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Every year, mid-major men's basketball teams get snubbed by the tournament selection committee in part because their schedule isn't difficult enough. Last year the leading snubee was Monmouth. This year it is Illinois State.
And every year, those teams respond that they would have a more difficult schedule if the teams from the major conferences would schedule them. The teams from the most prominent conferences won't do that because those sorts of games don't matter much if they win and hurt a great deal if they lose.
Why won't the NCAA change the system to address this issue and find a way for more crowd-pleasing smaller school to make the tournament? Surely no one believes that money isn't a driving factor, do they?
This year it wasn't just Illinois State not getting in, it was the ludicrous seed given to their primary rival, Missouri Valley champ Wichita State. The Shockers were seeded a ridiculous 10th despite a ton of tournament success the last five years and another great season this year. Illinois State's exclusion from the tournament sucked. Wichita State's seed is indefensible.
There is only one obvious conclusion: this sucker is rigged to ensure power conference teams populate all the spots in the Final Four year after year after year.
That happens despite the fact that everyone loves an underdog. Everyone but the people with stakes in the most famous teams that is.
Sports fans want a real Cinderella to make it to the Final Four. The money programs (the ones with the highest profit margins) make sure that virtually never happens by doing things like making it almost impossible for Wichita State to win the four in a row it would take to do so.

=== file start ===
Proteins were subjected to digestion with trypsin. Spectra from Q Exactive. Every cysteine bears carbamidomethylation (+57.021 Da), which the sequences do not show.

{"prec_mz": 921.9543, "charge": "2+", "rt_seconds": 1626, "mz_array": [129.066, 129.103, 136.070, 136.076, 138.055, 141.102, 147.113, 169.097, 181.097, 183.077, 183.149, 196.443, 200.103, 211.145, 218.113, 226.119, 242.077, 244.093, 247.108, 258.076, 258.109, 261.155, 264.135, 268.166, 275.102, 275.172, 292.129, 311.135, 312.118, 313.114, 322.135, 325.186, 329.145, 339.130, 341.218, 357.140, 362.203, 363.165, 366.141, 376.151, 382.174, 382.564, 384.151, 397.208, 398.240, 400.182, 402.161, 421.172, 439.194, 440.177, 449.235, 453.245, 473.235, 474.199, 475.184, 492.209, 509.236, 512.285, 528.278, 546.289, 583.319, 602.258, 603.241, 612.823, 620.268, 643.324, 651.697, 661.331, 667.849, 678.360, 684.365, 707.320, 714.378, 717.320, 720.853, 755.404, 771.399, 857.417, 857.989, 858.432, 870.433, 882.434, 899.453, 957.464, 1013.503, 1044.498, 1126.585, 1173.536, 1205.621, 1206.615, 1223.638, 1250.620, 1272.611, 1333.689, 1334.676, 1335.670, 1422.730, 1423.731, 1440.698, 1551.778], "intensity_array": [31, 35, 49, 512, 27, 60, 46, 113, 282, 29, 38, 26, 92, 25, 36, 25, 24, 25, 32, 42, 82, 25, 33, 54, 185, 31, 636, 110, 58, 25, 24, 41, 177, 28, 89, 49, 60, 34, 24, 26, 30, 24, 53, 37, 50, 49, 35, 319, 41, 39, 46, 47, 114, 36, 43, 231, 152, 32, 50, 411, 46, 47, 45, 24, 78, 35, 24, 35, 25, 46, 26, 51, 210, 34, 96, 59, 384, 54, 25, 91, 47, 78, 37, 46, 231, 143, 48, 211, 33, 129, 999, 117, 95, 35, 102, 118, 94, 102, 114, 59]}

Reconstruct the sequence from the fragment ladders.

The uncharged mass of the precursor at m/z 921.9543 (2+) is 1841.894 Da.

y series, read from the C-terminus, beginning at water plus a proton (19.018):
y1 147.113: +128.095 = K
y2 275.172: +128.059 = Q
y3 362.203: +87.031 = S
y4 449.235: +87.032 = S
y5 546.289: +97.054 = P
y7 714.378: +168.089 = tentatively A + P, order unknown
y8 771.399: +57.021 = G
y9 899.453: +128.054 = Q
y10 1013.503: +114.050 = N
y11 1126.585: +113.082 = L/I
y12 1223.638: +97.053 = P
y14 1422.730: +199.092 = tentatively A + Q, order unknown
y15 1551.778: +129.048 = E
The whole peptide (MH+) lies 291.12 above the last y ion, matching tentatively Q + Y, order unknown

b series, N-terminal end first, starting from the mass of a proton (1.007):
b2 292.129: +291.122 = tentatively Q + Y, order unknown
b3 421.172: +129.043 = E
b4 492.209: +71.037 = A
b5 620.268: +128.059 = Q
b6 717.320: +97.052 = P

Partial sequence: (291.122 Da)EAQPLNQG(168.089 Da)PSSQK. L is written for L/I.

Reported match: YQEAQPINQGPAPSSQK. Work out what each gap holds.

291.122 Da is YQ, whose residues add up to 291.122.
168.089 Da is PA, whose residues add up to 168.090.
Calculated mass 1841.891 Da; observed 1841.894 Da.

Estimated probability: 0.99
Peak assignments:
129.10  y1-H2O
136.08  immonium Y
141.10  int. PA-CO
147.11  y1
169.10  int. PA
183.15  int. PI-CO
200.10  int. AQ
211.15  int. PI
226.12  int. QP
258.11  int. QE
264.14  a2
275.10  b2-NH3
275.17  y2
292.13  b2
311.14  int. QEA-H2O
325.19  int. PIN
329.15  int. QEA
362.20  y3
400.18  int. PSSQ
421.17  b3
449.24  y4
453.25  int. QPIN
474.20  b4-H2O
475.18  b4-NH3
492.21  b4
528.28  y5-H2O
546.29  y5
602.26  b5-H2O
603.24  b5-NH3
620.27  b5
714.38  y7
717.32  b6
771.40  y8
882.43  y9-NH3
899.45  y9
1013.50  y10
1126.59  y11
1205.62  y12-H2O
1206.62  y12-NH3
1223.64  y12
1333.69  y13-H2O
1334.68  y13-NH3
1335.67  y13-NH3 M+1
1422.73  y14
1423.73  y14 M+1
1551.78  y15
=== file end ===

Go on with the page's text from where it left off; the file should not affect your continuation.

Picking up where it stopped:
The treatment of the Missouri Valley Conference is just the latest outrage. And it pales in comparison to the tried-and-true fact that the stars of this multibillion dollar enterprise, the ones who provide all the entertainment (despite all of the attention the idiot commentators give to coaches rather than to players) and take all the risks, receive no compensation other than free classes.
I would say that isn't exactly an American, capitalist, free-market system, but obviously the most wealthy American citizens only support capitalist, free-market systems when they can ensure that they will stay wealthy. So I'm not holding out hope that the people who profess to care about that sort of thing will intervene here.
When I was in college, I twice traveled from Philadelphia to my grandparents' home in suburban D.C. for Spring Break. It was nice to see my family, see the variety of birds that visited the bird-feeder in the backyard, take walks with my granddad and enjoy precisely prepared sandwiches for lunch and classics for dinner.
But the main reason I went down there was that the tournament started during the second weekend of the break and my grandparents didn't mind if I settled in at noon on Thursday and then again Friday and watched first-round game after game after game until midnight.
Back then, ESPN showed live first-round games throughout the day and evening and then from midnight to noon showed the tape-delayed games they hadn't been able to broadcast live. Then on Saturday and Sunday I watched most of the second-rounders.
In my 20s, I spent many a first-round afternoon into early evening at Hi-Tops when it used to be on Sheffield. A group of us would watch the games with one eye while keeping the other on our brackets, but the best times were always when a Cinderella rose up and knocked off a favorite. Those were some great times but I can barely remember them now.
These days the big college basketball fan in my house is my almost 18-year-old son. A few years ago he adopted Northwestern as his favorite program (his parents went to Haverford and Wesleyan, so he had to go elsewhere) so this spring has been especially fun most of the time (less so when Northwestern was dropping games to teams like Illinois, but whatever).
When Northwestern wins, he is happy of course. So I'll be rooting for Northwestern in Salt Lake City on Thursday.
But the main thing I am rooting for is for some team to finally step up and say, you know what, this is ridiculous. Everyone is getting rich off this stuff except for the players. Someone needs to take a stand, so we will go ahead and do it and refuse to play our game unless we get some assurances that responsible people will at least begin a process leading to a better way to seed the tournament and compensate players.
I cannot resist a longshot.
Jim "Coach" Coffman welcomes your comments.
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